Avoiding Allergies by Use of the Right Native Plants in the LandscapeWritten by Tom Ogren
Avoiding Allergies by Use of Right Native Plants in Landscape
Many of our most allergenic plants commonly used in landscaping in United States and Canada are indeed natives. However, it is manipulation of these plants by commercial horticulture that has, and is, causing most of huge increases we are now experiencing with allergy problems. Thirty years ago fewer than 10 percent of Americans had allergies. The official figure today is that a whopping 38 percent of us now suffer from allergies.(December 99, American College of Asthma, Allergy, and Immunology) Not too many years ago death from asthma was fairly rare. Today it is all too common and is considered epidemic. Asthma has now become number one chronic childhood disease in America. Furthermore, there is new data coming in recently that shows a strong connection between over-exposure to pollen and or mold spores and increases in other diseases such as heart disease, autism, pneumonia, and reflux disease.
American Elms The landscape tree in most of America for many years was tall, stately American Elm. The American Elm used to grace streets of thousands of towns and cities and when DED, Dutch Elm Disease, started to spread and kill off these native elms, insect-pollinated, perfect-flowered elms were most often replaced with wind-pollinated, unisexual-flowered, street trees. Many things happened because of big switch from elms to these other tree species. First, elm flowers had a rich nectar source and since these trees bloomed very early in season, at a time when insect food sources were severely limited urban honeybees and butterflies depended on this food source. Since majority of street trees used to replace elms were wind-pollinated, they often lacked these nectaries and supplied no early-season food source. Soon we started to see a rapid decline in total numbers of urban honeybees and butterflies. There were other factors as well behind this decline, pollution, insecticides, and disease, but loss of crucial early-season food sources should not be underestimated. DED spread mostly from East to West across US and so has rise in allergy rates. You can actually track spread of allergy from decline of elms. The American Elms, Ulmus americana, did cause a certain amount of low-level, early spring allergy, simply because they were so very common. The over-planting of elms resulted in a lack of biodiversity and set stage for massive kill from DED. We now know that it is always a mistake to use a monoculture, to plant too much of just one species. Diversity is always a good idea in horticulture.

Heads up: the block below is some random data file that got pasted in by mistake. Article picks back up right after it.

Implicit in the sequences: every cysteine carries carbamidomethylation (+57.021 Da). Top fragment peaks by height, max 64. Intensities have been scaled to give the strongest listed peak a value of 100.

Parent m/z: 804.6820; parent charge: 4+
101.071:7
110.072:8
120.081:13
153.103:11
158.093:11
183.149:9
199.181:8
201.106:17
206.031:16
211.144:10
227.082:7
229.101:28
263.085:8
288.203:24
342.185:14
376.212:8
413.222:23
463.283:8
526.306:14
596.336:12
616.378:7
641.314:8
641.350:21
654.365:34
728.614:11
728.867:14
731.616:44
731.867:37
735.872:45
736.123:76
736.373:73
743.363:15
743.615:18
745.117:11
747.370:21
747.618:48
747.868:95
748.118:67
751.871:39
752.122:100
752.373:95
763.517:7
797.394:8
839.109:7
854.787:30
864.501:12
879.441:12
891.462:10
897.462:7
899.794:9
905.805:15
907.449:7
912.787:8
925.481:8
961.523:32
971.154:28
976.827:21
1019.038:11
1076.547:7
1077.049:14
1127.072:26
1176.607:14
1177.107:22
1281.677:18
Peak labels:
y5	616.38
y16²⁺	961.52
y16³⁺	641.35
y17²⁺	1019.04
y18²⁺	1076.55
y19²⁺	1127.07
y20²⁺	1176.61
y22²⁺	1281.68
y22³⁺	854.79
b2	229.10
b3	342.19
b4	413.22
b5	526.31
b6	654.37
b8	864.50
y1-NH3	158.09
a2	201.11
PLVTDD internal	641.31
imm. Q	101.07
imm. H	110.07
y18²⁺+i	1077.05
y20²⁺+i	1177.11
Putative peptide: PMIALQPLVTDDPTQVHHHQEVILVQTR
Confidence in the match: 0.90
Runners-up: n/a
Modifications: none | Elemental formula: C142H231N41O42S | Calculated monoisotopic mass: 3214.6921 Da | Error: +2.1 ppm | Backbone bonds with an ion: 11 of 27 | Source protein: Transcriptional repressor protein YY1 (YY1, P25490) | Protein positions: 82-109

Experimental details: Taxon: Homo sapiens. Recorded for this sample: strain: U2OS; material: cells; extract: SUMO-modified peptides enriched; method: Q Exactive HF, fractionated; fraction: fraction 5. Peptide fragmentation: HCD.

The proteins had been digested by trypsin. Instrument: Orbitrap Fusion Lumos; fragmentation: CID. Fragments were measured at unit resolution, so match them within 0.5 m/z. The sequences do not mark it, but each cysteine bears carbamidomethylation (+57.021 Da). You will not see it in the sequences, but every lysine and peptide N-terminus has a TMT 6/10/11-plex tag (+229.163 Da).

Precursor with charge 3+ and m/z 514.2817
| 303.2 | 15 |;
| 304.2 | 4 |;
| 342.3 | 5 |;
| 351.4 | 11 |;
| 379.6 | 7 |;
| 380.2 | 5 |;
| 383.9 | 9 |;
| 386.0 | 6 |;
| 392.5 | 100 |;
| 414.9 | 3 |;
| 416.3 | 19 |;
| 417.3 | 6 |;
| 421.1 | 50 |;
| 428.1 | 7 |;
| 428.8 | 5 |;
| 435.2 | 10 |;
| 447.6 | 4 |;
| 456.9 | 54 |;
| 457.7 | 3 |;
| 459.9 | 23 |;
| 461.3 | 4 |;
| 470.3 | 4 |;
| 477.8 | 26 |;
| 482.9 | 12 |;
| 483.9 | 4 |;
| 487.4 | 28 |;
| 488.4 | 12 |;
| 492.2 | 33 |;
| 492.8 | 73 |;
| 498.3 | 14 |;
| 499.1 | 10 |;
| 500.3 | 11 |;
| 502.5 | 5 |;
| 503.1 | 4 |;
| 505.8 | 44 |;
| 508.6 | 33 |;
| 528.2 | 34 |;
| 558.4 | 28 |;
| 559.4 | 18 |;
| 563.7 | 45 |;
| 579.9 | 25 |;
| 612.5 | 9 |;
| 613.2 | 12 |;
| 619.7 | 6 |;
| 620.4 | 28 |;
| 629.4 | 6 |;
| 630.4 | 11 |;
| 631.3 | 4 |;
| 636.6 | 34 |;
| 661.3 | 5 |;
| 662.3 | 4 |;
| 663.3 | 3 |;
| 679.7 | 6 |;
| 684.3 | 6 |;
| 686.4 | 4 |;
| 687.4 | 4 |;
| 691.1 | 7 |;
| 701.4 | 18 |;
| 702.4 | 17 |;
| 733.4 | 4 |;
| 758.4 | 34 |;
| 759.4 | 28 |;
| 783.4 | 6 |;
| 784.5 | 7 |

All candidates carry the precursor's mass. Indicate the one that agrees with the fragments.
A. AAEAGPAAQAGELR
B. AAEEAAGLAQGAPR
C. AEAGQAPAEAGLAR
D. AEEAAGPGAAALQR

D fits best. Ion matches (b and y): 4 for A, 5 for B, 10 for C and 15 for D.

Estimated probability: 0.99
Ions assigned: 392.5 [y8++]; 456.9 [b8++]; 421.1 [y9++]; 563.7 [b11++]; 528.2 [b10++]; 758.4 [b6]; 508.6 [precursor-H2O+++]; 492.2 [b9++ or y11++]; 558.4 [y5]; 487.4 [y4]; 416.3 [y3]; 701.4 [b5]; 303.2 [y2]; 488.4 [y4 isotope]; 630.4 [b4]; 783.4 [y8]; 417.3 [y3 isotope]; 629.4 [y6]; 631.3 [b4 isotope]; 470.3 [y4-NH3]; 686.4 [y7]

Diversity Biodiversity is way to go when we are creating landscapes that will limit allergenic exposure. Almost any species of plants can eventually cause allergies if it is over-planted enough. All to often in our urban landscapes of today we see that landscapers have used same old plants over and over again. This overly simplistic approach to landscaping results in landscapes that lack originality and produce a numbing “sameness” to far too much of our urbanscape. When residential houses are professionally landscaped with exact same plant materials used to landscape banks, real estate offices, and dentist’s shops, we all lose. Allergy rates today are far worse in urban areas than they are out in country. Pollen allergies are worse in cities than in country, despite fact that there is much more total green matter in countryside than in city. Plant selection has been main problem.
Allergies, Asthma and City Trees Written by Thomas Ogren
Allergies, Asthma and City Trees
Thomas Leo Ogren